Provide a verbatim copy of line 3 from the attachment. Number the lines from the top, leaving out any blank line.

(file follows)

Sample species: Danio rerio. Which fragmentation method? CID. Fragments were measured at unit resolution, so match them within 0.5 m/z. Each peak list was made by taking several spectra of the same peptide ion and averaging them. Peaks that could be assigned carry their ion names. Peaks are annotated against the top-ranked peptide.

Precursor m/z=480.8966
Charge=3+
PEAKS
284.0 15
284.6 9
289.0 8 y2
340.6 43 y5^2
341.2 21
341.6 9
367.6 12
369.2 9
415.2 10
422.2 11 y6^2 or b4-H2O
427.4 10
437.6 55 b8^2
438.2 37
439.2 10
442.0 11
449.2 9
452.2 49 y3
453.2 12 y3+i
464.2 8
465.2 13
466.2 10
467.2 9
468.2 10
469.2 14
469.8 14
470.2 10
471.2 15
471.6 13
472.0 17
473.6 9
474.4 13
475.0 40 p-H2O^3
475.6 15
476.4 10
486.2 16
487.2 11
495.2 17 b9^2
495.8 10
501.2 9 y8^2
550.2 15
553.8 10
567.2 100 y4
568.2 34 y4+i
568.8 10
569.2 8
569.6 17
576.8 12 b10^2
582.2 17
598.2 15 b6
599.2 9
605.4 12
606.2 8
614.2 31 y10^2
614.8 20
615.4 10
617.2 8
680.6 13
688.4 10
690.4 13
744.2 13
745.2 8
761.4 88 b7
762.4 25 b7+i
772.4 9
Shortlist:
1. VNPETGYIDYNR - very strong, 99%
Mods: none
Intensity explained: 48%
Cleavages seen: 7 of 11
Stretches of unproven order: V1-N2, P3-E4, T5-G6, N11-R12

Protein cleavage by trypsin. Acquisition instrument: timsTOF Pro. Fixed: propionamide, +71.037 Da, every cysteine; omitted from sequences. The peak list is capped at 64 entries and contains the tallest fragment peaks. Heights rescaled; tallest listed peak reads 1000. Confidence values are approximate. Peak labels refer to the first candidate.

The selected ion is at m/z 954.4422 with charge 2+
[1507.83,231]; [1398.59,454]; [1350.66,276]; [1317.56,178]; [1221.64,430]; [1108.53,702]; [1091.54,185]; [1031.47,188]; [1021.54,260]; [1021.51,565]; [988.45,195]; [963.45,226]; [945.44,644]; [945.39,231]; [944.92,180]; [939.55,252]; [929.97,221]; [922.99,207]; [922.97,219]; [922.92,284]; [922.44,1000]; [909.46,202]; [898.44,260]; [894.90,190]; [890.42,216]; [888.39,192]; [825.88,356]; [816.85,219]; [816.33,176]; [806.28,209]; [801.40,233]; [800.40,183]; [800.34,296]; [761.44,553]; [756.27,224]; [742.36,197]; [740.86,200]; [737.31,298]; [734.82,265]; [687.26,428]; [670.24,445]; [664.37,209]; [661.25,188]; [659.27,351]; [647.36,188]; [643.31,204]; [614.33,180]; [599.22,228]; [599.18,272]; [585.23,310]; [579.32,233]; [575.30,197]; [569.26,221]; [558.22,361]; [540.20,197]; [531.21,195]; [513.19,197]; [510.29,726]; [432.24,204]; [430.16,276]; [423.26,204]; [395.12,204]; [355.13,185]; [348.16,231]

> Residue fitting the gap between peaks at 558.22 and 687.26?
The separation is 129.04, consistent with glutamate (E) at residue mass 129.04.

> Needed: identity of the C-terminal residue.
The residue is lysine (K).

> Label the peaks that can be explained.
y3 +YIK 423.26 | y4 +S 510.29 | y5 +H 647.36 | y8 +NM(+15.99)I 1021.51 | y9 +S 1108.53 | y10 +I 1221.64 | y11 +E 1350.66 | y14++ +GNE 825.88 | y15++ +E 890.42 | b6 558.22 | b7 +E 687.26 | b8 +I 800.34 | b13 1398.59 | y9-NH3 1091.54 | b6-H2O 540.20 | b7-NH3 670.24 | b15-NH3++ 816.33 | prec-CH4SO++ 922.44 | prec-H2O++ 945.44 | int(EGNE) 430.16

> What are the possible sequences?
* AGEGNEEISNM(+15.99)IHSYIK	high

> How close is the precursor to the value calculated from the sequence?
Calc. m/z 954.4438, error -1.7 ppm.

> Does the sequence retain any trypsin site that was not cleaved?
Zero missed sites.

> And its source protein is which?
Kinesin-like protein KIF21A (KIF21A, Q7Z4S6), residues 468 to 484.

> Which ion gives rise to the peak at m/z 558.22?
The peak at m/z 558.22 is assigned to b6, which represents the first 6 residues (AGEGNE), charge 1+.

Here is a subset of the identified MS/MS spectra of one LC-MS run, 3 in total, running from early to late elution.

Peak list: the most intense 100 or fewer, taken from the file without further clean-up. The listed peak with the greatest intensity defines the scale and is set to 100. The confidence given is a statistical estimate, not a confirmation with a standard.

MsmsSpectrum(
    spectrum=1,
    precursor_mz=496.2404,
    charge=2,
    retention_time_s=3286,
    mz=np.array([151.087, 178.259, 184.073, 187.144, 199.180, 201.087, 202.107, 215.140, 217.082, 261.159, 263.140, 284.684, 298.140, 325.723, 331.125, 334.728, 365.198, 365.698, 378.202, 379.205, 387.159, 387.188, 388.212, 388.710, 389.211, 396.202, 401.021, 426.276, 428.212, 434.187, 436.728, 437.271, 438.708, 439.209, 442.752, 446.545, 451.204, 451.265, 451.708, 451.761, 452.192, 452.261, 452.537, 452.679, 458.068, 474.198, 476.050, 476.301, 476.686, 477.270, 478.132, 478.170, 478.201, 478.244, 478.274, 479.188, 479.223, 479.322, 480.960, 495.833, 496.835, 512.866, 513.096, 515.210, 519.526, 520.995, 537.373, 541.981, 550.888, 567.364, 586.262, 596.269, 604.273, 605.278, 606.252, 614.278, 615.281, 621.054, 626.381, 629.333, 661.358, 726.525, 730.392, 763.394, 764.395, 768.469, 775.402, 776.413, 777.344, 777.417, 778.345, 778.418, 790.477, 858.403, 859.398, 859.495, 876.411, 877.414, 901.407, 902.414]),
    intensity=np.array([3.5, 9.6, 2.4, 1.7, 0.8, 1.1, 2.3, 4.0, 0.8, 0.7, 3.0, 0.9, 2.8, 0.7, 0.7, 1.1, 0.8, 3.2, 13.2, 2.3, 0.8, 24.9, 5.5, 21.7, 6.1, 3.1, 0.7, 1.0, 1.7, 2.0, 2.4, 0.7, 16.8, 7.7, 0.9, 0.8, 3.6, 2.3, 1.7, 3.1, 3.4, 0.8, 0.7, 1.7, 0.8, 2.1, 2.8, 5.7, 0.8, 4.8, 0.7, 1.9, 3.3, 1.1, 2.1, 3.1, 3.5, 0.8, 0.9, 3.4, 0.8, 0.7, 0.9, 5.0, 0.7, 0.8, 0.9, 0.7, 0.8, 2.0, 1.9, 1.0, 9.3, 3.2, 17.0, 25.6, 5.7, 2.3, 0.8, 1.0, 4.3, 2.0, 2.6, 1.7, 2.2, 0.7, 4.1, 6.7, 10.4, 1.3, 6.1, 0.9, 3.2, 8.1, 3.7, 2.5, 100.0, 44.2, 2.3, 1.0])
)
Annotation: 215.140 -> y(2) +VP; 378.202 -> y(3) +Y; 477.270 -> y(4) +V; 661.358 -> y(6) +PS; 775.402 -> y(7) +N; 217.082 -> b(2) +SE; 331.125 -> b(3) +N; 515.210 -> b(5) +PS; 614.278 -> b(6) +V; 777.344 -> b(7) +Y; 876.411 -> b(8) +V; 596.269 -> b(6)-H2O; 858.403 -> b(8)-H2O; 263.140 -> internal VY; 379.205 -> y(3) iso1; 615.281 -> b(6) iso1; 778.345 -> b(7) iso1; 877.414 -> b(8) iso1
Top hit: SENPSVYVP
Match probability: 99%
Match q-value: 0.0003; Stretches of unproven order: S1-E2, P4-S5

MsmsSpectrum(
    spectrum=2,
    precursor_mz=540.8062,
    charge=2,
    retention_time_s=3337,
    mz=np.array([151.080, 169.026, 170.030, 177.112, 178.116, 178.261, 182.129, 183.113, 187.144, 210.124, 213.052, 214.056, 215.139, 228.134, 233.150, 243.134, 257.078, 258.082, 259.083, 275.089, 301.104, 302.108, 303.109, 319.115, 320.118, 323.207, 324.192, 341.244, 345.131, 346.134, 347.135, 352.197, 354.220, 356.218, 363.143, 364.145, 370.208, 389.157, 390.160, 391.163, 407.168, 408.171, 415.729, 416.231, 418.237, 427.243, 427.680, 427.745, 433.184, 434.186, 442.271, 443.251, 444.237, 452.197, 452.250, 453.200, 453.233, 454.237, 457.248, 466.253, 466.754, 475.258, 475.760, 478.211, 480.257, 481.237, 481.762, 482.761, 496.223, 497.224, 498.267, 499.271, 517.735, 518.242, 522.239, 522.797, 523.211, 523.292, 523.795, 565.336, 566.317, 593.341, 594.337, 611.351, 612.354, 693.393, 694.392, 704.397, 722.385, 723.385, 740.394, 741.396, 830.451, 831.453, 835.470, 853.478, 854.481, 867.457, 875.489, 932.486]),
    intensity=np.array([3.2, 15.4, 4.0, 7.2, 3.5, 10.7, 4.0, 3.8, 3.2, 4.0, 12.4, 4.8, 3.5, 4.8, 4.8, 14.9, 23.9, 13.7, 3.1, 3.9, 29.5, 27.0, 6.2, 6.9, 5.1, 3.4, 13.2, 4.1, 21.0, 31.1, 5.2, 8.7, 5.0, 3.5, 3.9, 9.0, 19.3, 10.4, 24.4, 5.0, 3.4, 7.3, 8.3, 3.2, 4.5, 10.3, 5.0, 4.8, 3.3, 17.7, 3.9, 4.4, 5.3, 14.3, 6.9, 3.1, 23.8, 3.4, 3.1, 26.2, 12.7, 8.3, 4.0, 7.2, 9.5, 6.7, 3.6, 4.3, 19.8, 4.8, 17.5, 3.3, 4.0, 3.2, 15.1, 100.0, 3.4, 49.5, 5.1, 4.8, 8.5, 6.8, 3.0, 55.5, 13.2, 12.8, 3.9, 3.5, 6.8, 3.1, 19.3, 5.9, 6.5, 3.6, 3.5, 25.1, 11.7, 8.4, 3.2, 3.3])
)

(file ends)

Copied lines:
Charge=3+